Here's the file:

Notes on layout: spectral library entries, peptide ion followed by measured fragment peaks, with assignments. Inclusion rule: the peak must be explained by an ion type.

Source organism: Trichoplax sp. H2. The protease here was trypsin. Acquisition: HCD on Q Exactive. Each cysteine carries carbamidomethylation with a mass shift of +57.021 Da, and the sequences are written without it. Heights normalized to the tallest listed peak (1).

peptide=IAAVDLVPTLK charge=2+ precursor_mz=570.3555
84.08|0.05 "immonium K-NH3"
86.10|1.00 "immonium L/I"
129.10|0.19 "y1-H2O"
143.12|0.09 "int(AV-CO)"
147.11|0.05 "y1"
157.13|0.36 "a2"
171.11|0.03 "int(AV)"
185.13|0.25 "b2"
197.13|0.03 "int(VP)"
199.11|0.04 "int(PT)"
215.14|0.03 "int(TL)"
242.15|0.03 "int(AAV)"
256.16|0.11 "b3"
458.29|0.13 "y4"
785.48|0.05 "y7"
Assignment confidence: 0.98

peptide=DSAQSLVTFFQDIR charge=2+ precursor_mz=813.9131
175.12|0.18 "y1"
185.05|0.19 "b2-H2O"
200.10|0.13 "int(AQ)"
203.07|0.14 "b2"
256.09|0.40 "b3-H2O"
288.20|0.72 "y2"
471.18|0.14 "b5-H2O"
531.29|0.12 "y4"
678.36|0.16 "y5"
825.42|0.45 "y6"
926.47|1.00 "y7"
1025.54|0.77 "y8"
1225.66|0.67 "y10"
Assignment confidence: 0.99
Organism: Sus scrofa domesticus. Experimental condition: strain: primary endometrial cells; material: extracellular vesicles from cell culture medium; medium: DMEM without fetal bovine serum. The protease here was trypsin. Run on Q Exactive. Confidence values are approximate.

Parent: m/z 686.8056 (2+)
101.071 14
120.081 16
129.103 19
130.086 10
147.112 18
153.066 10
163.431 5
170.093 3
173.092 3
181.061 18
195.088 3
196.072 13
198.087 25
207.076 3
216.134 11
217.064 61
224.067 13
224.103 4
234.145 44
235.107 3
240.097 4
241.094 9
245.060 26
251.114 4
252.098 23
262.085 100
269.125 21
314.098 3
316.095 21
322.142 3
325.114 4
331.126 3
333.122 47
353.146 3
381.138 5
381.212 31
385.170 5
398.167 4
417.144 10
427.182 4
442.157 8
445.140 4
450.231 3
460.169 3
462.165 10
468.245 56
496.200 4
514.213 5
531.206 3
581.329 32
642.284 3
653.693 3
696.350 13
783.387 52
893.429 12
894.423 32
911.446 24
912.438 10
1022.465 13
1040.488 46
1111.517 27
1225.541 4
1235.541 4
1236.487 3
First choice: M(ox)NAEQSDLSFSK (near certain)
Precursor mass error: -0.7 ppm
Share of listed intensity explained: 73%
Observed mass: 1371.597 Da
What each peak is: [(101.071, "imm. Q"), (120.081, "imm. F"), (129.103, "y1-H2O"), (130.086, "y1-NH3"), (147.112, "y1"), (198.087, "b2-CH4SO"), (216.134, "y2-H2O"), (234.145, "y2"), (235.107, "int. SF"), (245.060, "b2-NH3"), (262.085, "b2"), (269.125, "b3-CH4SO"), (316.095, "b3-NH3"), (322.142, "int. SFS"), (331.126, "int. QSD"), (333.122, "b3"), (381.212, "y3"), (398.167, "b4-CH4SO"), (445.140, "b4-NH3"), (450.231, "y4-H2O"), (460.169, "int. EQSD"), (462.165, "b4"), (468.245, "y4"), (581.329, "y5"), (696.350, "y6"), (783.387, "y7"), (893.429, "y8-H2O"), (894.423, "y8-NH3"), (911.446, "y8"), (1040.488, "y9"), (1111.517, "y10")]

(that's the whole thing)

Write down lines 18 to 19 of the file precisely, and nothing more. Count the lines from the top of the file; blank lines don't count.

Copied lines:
785.48|0.05 "y7"
Assignment confidence: 0.98